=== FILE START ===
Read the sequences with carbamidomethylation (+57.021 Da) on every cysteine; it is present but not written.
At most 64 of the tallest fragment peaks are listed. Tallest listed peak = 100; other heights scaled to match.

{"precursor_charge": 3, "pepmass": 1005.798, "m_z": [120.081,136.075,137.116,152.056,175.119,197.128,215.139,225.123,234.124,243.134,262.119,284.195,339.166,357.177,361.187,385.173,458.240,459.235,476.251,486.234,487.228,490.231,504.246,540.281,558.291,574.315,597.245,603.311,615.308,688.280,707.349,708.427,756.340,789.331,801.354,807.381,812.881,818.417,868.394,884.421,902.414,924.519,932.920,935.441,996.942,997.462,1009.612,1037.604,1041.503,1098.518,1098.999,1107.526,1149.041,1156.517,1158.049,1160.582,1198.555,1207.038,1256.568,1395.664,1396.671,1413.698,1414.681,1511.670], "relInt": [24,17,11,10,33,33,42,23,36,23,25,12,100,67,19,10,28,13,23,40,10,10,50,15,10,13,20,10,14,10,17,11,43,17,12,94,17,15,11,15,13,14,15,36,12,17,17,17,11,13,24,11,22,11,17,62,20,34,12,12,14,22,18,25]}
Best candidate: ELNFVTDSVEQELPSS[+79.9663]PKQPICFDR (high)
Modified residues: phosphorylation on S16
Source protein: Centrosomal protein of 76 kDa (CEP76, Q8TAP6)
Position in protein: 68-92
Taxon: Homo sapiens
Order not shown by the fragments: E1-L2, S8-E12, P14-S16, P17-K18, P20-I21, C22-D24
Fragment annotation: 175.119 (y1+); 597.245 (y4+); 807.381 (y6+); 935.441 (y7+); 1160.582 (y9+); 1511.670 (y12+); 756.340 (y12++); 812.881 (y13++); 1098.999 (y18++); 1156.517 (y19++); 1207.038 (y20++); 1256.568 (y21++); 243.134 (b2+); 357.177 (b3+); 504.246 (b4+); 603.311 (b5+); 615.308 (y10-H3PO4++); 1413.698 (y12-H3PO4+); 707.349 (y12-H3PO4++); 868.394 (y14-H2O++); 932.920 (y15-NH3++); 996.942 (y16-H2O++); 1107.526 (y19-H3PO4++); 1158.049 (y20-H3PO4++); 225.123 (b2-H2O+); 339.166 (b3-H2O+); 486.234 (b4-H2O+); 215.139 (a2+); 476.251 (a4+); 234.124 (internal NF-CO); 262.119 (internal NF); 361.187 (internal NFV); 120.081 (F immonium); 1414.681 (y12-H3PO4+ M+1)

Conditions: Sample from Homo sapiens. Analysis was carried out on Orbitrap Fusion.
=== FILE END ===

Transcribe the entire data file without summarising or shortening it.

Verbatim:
Read the sequences with carbamidomethylation (+57.021 Da) on every cysteine; it is present but not written.
At most 64 of the tallest fragment peaks are listed. Tallest listed peak = 100; other heights scaled to match.

{"precursor_charge": 3, "pepmass": 1005.798, "m_z": [120.081,136.075,137.116,152.056,175.119,197.128,215.139,225.123,234.124,243.134,262.119,284.195,339.166,357.177,361.187,385.173,458.240,459.235,476.251,486.234,487.228,490.231,504.246,540.281,558.291,574.315,597.245,603.311,615.308,688.280,707.349,708.427,756.340,789.331,801.354,807.381,812.881,818.417,868.394,884.421,902.414,924.519,932.920,935.441,996.942,997.462,1009.612,1037.604,1041.503,1098.518,1098.999,1107.526,1149.041,1156.517,1158.049,1160.582,1198.555,1207.038,1256.568,1395.664,1396.671,1413.698,1414.681,1511.670], "relInt": [24,17,11,10,33,33,42,23,36,23,25,12,100,67,19,10,28,13,23,40,10,10,50,15,10,13,20,10,14,10,17,11,43,17,12,94,17,15,11,15,13,14,15,36,12,17,17,17,11,13,24,11,22,11,17,62,20,34,12,12,14,22,18,25]}
Best candidate: ELNFVTDSVEQELPSS[+79.9663]PKQPICFDR (high)
Modified residues: phosphorylation on S16
Source protein: Centrosomal protein of 76 kDa (CEP76, Q8TAP6)
Position in protein: 68-92
Taxon: Homo sapiens
Order not shown by the fragments: E1-L2, S8-E12, P14-S16, P17-K18, P20-I21, C22-D24
Fragment annotation: 175.119 (y1+); 597.245 (y4+); 807.381 (y6+); 935.441 (y7+); 1160.582 (y9+); 1511.670 (y12+); 756.340 (y12++); 812.881 (y13++); 1098.999 (y18++); 1156.517 (y19++); 1207.038 (y20++); 1256.568 (y21++); 243.134 (b2+); 357.177 (b3+); 504.246 (b4+); 603.311 (b5+); 615.308 (y10-H3PO4++); 1413.698 (y12-H3PO4+); 707.349 (y12-H3PO4++); 868.394 (y14-H2O++); 932.920 (y15-NH3++); 996.942 (y16-H2O++); 1107.526 (y19-H3PO4++); 1158.049 (y20-H3PO4++); 225.123 (b2-H2O+); 339.166 (b3-H2O+); 486.234 (b4-H2O+); 215.139 (a2+); 476.251 (a4+); 234.124 (internal NF-CO); 262.119 (internal NF); 361.187 (internal NFV); 120.081 (F immonium); 1414.681 (y12-H3PO4+ M+1)

Conditions: Sample from Homo sapiens. Analysis was carried out on Orbitrap Fusion.